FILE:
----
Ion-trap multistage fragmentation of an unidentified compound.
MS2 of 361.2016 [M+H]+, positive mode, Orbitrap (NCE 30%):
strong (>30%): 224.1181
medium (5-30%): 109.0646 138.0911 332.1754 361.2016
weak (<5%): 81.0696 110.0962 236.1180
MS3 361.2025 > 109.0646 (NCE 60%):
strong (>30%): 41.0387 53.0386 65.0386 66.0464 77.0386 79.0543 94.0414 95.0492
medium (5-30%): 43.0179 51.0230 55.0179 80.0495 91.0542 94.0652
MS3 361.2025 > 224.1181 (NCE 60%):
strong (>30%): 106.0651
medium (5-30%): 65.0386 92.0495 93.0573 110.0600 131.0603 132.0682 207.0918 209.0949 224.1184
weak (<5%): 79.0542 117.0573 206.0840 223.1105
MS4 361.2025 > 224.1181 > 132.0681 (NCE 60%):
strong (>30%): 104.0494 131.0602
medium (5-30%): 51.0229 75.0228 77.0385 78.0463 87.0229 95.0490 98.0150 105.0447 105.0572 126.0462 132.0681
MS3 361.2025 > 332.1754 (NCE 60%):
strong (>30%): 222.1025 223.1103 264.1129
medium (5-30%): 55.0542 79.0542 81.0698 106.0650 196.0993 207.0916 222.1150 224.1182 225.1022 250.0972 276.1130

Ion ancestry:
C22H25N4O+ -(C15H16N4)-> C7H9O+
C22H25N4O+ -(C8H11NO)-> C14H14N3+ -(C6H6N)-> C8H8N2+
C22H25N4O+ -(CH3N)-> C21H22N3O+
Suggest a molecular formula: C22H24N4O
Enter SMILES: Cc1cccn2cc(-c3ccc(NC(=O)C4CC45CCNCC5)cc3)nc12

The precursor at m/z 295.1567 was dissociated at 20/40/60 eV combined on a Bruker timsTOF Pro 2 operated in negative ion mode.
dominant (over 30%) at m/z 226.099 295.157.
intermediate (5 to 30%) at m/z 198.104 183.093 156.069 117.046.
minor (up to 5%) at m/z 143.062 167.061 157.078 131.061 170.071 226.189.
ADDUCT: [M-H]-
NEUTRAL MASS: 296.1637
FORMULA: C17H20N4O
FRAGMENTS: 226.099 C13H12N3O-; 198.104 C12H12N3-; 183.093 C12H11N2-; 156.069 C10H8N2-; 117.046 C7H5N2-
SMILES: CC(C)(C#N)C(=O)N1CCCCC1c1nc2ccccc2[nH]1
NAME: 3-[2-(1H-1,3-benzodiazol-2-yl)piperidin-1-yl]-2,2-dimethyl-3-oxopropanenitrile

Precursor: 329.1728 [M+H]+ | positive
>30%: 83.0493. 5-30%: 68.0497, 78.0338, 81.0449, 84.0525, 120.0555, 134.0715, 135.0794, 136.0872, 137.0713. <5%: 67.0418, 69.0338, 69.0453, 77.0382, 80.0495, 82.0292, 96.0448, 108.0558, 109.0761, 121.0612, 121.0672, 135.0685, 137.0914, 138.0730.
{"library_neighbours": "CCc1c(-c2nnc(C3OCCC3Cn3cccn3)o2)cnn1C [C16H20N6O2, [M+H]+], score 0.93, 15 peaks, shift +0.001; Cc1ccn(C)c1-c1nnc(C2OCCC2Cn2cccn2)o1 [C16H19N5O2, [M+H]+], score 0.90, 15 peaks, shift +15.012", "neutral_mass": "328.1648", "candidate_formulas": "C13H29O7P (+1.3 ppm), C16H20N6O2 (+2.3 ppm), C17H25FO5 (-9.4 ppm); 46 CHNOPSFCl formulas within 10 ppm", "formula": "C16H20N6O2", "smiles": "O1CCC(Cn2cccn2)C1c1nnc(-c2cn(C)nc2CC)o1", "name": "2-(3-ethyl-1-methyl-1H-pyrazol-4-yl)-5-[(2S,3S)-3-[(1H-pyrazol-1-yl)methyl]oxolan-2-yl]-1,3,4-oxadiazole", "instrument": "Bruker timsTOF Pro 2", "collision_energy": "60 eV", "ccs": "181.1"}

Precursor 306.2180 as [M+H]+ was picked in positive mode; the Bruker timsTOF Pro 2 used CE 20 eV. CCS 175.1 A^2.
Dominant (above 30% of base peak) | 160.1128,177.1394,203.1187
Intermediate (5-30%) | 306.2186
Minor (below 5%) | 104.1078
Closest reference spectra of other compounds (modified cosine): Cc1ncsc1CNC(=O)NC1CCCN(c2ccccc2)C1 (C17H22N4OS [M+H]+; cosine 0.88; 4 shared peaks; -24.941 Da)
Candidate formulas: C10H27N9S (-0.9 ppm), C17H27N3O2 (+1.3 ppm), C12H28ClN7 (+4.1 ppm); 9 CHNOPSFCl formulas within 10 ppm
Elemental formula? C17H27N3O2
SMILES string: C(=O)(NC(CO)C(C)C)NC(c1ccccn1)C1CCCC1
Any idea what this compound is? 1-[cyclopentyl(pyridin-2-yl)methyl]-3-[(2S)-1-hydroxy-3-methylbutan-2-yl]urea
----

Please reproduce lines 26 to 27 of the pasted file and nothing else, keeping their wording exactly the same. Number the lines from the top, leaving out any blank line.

dominant (over 30%) at m/z 226.099 295.157.
intermediate (5 to 30%) at m/z 198.104 183.093 156.069 117.046.